Designating one of your children as the joint holder of your bank account may create problems.
It is typically better to use a Minnesota Durable Power of Attorney document to enable the child to write checks and to take other actions on your behalf during your senior years instead of creating the jointly held account.
Why? A jointly held account may place your carefully crafted estate plan in jeopardy.
Your Will may declare that your children are to inherit your assets equally. However, your Will covers only “probate assets”. Jointly held assets are not considered probate assets.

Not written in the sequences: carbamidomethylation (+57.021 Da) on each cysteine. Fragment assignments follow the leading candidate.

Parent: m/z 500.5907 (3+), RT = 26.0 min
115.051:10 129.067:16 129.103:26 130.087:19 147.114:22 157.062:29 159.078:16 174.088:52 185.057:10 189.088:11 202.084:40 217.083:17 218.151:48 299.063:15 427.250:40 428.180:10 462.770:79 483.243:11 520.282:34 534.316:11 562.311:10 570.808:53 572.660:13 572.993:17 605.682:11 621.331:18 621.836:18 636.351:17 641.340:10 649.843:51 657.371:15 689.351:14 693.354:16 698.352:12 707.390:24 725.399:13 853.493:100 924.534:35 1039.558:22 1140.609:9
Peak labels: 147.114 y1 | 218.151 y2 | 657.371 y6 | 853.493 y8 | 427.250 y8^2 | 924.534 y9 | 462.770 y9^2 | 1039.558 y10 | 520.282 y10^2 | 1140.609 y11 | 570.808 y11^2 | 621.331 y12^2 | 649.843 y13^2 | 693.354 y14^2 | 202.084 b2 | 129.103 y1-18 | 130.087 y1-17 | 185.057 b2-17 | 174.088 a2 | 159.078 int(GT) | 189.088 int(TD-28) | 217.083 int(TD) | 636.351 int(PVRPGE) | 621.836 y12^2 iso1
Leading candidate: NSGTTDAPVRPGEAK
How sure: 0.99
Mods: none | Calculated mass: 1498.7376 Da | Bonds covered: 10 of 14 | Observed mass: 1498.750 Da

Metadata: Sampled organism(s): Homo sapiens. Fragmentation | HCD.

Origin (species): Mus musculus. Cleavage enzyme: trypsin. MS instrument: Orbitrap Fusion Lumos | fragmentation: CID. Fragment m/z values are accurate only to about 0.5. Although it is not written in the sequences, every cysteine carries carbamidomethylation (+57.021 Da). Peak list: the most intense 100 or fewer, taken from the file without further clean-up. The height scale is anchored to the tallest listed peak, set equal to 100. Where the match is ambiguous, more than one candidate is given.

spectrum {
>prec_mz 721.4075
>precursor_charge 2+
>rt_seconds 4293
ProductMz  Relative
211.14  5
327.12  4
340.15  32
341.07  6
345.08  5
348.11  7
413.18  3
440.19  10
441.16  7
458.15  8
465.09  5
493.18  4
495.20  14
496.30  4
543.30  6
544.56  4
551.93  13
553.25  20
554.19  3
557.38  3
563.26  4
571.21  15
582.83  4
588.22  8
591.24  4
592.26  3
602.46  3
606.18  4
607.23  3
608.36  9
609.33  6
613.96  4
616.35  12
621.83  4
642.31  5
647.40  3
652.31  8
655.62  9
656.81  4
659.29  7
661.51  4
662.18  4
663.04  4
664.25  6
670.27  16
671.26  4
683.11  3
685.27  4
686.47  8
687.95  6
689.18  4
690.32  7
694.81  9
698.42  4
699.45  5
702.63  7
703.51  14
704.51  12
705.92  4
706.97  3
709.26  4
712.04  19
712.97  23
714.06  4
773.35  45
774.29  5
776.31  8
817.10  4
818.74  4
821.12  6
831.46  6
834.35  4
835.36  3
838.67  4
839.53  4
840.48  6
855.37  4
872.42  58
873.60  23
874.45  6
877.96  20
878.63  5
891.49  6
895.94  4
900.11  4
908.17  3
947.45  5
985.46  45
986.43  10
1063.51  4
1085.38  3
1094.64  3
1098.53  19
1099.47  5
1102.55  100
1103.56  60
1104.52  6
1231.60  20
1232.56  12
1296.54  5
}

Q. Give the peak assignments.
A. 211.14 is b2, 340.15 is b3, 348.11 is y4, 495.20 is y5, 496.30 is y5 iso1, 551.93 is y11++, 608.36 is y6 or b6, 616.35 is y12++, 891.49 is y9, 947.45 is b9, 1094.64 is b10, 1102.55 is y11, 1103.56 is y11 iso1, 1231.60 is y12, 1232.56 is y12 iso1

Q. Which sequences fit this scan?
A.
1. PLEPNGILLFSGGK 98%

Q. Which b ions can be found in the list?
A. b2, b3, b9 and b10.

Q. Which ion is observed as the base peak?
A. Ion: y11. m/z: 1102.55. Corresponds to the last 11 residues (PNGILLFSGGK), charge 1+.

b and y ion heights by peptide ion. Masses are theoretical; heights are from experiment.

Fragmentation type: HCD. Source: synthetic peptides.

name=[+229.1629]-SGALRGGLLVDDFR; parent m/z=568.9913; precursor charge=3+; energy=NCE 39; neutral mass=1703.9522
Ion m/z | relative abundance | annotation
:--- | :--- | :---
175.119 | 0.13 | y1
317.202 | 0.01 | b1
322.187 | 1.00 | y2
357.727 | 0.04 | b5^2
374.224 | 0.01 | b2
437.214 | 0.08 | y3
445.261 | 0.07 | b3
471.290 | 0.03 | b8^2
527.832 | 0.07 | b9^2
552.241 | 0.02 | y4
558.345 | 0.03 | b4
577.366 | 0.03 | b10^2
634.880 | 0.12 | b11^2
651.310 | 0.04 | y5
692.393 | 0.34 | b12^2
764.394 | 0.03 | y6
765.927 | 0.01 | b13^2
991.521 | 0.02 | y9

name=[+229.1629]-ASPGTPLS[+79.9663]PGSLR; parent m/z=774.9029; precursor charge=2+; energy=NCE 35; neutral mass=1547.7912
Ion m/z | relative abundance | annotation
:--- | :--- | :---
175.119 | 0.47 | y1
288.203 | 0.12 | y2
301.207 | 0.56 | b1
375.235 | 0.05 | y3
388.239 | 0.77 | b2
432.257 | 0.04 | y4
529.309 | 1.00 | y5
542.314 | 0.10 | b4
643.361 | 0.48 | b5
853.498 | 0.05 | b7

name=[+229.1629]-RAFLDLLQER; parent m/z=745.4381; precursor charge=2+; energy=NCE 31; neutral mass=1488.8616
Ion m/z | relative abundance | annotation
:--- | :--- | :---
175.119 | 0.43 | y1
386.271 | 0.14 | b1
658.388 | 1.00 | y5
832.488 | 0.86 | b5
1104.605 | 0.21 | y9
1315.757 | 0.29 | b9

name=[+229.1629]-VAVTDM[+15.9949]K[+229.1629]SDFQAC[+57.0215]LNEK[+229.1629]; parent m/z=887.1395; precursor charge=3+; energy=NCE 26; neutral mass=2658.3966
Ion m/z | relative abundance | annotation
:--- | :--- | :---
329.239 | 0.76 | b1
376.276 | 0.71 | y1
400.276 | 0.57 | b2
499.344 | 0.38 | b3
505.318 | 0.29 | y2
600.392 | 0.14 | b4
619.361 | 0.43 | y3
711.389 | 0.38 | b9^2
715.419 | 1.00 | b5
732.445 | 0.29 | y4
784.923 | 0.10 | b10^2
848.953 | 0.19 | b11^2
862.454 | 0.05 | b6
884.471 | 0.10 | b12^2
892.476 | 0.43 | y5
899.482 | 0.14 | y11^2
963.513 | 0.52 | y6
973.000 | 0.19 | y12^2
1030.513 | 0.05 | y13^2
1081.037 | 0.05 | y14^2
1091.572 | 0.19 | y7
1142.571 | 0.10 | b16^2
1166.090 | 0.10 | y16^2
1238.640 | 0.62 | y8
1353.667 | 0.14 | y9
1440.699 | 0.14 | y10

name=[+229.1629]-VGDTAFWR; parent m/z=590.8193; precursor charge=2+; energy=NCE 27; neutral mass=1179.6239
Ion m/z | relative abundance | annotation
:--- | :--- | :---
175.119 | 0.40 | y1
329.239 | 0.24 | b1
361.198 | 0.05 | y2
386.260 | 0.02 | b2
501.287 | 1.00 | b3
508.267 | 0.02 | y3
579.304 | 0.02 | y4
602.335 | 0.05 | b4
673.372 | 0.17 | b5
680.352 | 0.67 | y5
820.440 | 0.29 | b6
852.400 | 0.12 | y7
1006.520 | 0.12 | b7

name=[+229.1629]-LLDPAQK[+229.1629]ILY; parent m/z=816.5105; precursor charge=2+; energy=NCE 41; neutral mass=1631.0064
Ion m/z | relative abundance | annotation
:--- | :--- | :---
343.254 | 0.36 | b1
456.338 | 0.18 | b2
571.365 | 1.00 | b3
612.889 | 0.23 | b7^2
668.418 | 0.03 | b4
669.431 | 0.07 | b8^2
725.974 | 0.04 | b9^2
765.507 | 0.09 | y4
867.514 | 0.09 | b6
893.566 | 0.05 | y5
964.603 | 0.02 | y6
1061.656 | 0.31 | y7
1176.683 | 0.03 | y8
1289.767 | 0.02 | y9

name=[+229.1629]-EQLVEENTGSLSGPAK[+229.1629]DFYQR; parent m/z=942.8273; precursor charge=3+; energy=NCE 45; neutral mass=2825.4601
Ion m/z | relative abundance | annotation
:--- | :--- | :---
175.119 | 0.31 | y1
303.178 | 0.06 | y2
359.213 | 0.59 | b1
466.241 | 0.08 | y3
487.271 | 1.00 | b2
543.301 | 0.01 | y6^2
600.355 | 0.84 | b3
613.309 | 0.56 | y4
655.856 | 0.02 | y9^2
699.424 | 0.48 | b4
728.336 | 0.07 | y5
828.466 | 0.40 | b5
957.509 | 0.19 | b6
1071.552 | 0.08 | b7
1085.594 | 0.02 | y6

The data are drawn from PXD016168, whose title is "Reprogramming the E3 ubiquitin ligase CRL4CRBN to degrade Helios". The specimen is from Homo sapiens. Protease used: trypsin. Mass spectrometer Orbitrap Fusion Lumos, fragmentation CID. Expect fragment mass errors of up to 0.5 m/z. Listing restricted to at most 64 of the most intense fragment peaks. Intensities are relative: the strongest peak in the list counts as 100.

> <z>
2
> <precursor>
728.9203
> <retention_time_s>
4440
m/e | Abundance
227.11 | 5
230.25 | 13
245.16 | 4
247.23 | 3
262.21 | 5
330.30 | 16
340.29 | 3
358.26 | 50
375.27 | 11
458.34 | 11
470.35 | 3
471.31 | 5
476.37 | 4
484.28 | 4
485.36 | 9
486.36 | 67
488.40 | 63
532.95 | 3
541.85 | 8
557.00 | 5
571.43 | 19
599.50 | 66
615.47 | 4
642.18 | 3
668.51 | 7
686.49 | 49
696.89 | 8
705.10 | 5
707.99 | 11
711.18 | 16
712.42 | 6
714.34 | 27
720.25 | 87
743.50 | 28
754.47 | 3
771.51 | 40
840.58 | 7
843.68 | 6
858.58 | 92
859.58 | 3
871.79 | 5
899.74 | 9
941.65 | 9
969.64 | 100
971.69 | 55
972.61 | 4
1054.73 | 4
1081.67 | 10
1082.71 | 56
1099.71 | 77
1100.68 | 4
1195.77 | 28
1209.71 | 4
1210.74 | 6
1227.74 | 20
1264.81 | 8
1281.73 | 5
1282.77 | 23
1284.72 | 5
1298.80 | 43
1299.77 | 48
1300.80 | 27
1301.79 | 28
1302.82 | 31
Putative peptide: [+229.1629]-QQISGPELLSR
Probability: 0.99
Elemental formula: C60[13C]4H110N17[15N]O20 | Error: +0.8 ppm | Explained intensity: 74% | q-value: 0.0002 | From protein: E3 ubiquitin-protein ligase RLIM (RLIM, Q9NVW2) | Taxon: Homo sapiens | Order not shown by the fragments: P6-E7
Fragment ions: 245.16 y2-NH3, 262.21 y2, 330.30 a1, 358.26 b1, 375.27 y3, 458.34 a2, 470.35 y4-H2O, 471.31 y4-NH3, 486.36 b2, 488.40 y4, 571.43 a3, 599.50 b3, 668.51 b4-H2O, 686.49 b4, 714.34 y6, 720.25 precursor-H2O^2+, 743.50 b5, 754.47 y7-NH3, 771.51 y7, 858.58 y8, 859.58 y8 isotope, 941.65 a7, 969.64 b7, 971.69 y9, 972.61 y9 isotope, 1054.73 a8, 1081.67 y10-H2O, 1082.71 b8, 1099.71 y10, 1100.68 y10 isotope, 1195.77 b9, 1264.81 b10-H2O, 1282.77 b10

Therefore, when you die, likely only the child named as the joint holder on your bank account will inherit that account. Your other children typically won’t inherit a share of the bank account, which may trigger hurt feelings and a family fight.
Banks sometimes encourage jointly held accounts even if the customer already has a Durable Power of Attorney document. Insist that the bank honor the Power of Attorney document instead.
An estate planning attorney can help you prepare a Durable Power of Attorney that is valid in Minnesota.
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